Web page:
most cases, I don't think we want to do so. We work by getting technical  
consensus around the best workable approach. Asking someone not to provide  
the perspective of their employer seems counter-productive, and runs  
against our general approach of working in a way that invites as much  
public feedback as possible.

That said, it should be clear that participants are expected to represent  
their "sponsoring member", even if they add further information. So  
"speaking for myself I think this is a great/terrible idea, but I have no  
idea or interest in what my sponsoring W3C member thinks" is below the  
expected level of knowledge. Whereas "my sponsor believes X and its  
business model means it is forced to fight ahrd for that, but on the other  
hand I and my other organisational affiliation think that we could also  
find consensus on approach Y" adds value to our discussions above the  
minimum level expected.

>> In principle, people could represent one or more organisations when
>> they participate in W3C. I think the most extreme case I can recall
>> from real W3C history was a W3C Fellow, who was therefore both a
>> member of the Team and a representative of a Member organisation that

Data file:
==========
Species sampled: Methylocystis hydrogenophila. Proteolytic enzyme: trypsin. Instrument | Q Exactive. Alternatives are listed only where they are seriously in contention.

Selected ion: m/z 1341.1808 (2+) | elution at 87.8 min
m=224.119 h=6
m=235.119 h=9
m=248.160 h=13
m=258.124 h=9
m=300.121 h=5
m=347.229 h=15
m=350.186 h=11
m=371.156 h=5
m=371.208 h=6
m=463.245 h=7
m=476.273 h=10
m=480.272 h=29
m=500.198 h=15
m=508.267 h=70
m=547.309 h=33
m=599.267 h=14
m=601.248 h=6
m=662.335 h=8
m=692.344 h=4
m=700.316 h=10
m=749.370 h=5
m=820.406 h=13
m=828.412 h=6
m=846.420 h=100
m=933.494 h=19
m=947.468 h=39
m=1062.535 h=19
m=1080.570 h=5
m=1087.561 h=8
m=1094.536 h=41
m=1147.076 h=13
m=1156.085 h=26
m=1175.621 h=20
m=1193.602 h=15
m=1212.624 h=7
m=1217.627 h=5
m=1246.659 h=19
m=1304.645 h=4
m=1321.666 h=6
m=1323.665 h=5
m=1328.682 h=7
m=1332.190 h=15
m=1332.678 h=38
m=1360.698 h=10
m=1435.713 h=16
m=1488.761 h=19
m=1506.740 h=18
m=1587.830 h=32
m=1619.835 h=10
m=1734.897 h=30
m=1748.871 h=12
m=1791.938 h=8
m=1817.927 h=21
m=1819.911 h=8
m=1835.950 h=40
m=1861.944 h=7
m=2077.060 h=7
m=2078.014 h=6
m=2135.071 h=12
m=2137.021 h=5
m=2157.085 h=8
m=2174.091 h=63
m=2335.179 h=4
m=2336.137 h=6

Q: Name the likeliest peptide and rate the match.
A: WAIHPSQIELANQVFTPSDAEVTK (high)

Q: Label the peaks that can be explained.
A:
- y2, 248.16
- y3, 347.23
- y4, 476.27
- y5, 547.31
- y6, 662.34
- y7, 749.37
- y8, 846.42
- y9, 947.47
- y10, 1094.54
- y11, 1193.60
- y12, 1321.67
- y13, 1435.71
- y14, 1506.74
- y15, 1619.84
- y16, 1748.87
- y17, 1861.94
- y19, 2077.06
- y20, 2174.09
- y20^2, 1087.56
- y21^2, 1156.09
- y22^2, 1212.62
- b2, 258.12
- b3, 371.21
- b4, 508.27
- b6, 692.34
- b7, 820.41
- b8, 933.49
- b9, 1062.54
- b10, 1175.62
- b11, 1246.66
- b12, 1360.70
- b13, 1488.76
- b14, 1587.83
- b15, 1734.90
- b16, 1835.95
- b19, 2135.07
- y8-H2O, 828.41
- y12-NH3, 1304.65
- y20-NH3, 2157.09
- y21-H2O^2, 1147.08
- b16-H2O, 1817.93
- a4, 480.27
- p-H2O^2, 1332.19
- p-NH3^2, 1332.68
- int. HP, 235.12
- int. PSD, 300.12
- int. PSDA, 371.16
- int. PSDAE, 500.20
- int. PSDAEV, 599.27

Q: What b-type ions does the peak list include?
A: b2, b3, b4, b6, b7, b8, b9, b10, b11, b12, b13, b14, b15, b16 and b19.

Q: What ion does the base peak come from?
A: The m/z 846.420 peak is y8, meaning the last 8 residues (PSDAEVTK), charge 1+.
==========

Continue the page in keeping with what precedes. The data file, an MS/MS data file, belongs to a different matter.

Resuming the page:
>> employed him, and who furthermore represented his own company which
>> was also a Member. Pretending that somebody cannot provide information
>> from their various perspectives seems counter-productive, so in terms
>> of presenting the perspectives of multiple organisations it seems
>> perfectly reasonable that one person represent multiple perspectives.
>>
>> There is a separate issue in which I propose we remove the constraint
>> on people representing more than one organisation, but I do recognise
>> that people appointed through a member consortium should primarily
>> represent the consortium in terms of "voting", so I think the broad
>> thrust of your proposal makes good sense.

> I think it's far more than just their voting.  I think it has to do with
> what their goals are for participating - i.e. taking knowledge to their
> employer who SHOULD BE A MEMBER

There's not a huge amount of knowledge to take, given our trend to do  
nearly everything in Public.

Formally, people who are representing a member should be bound to maintain  
member confidentiality to the point where their sponsoring member is the  
range of permitted sharing. I think we should look harder at that.

> and more challenging making technical
> contributions of IP from their EMPLOYER where there is not commitment
> for that IP being royalty free.

For this, see below.

>> 2. I would make the ponts about representation etc apply to all